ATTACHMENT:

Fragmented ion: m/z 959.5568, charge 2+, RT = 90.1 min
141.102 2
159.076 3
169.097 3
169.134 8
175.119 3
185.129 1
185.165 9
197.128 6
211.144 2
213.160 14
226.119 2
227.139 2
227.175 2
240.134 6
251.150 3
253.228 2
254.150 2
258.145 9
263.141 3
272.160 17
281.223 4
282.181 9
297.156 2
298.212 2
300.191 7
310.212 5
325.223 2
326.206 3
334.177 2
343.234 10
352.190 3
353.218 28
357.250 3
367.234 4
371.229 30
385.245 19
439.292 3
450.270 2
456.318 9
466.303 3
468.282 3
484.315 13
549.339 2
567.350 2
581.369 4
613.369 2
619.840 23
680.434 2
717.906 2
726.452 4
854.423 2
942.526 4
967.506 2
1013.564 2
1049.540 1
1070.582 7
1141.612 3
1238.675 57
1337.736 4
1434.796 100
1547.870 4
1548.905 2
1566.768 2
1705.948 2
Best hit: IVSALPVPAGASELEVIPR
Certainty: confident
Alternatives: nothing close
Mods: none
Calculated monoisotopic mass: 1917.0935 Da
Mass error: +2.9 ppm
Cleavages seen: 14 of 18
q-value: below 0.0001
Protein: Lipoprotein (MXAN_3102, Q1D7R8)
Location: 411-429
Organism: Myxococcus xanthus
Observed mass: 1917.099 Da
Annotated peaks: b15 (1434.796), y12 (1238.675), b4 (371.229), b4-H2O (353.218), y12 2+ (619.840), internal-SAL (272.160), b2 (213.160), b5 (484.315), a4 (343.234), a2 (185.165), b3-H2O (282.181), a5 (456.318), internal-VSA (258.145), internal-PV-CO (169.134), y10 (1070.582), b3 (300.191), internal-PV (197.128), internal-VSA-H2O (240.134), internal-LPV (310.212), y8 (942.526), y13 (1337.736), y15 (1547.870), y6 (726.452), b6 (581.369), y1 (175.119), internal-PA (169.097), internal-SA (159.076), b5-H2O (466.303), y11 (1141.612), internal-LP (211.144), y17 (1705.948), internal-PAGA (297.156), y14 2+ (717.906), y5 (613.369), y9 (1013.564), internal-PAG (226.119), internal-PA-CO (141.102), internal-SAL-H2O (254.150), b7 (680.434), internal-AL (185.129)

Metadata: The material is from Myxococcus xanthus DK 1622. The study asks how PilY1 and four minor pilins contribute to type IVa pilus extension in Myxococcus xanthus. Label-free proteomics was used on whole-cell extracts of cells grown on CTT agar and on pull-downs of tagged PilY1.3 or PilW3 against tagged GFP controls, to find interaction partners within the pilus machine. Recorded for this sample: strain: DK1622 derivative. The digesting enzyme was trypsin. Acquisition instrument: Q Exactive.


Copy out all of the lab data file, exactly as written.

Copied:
Fragmented ion: m/z 959.5568, charge 2+, RT = 90.1 min
141.102 2
159.076 3
169.097 3
169.134 8
175.119 3
185.129 1
185.165 9
197.128 6
211.144 2
213.160 14
226.119 2
227.139 2
227.175 2
240.134 6
251.150 3
253.228 2
254.150 2
258.145 9
263.141 3
272.160 17
281.223 4
282.181 9
297.156 2
298.212 2
300.191 7
310.212 5
325.223 2
326.206 3
334.177 2
343.234 10
352.190 3
353.218 28
357.250 3
367.234 4
371.229 30
385.245 19
439.292 3
450.270 2
456.318 9
466.303 3
468.282 3
484.315 13
549.339 2
567.350 2
581.369 4
613.369 2
619.840 23
680.434 2
717.906 2
726.452 4
854.423 2
942.526 4
967.506 2
1013.564 2
1049.540 1
1070.582 7
1141.612 3
1238.675 57
1337.736 4
1434.796 100
1547.870 4
1548.905 2
1566.768 2
1705.948 2
Best hit: IVSALPVPAGASELEVIPR
Certainty: confident
Alternatives: nothing close
Mods: none
Calculated monoisotopic mass: 1917.0935 Da
Mass error: +2.9 ppm
Cleavages seen: 14 of 18
q-value: below 0.0001
Protein: Lipoprotein (MXAN_3102, Q1D7R8)
Location: 411-429
Organism: Myxococcus xanthus
Observed mass: 1917.099 Da
Annotated peaks: b15 (1434.796), y12 (1238.675), b4 (371.229), b4-H2O (353.218), y12 2+ (619.840), internal-SAL (272.160), b2 (213.160), b5 (484.315), a4 (343.234), a2 (185.165), b3-H2O (282.181), a5 (456.318), internal-VSA (258.145), internal-PV-CO (169.134), y10 (1070.582), b3 (300.191), internal-PV (197.128), internal-VSA-H2O (240.134), internal-LPV (310.212), y8 (942.526), y13 (1337.736), y15 (1547.870), y6 (726.452), b6 (581.369), y1 (175.119), internal-PA (169.097), internal-SA (159.076), b5-H2O (466.303), y11 (1141.612), internal-LP (211.144), y17 (1705.948), internal-PAGA (297.156), y14 2+ (717.906), y5 (613.369), y9 (1013.564), internal-PAG (226.119), internal-PA-CO (141.102), internal-SAL-H2O (254.150), b7 (680.434), internal-AL (185.129)

Metadata: The material is from Myxococcus xanthus DK 1622. The study asks how PilY1 and four minor pilins contribute to type IVa pilus extension in Myxococcus xanthus. Label-free proteomics was used on whole-cell extracts of cells grown on CTT agar and on pull-downs of tagged PilY1.3 or PilW3 against tagged GFP controls, to find interaction partners within the pilus machine. Recorded for this sample: strain: DK1622 derivative. The digesting enzyme was trypsin. Acquisition instrument: Q Exactive.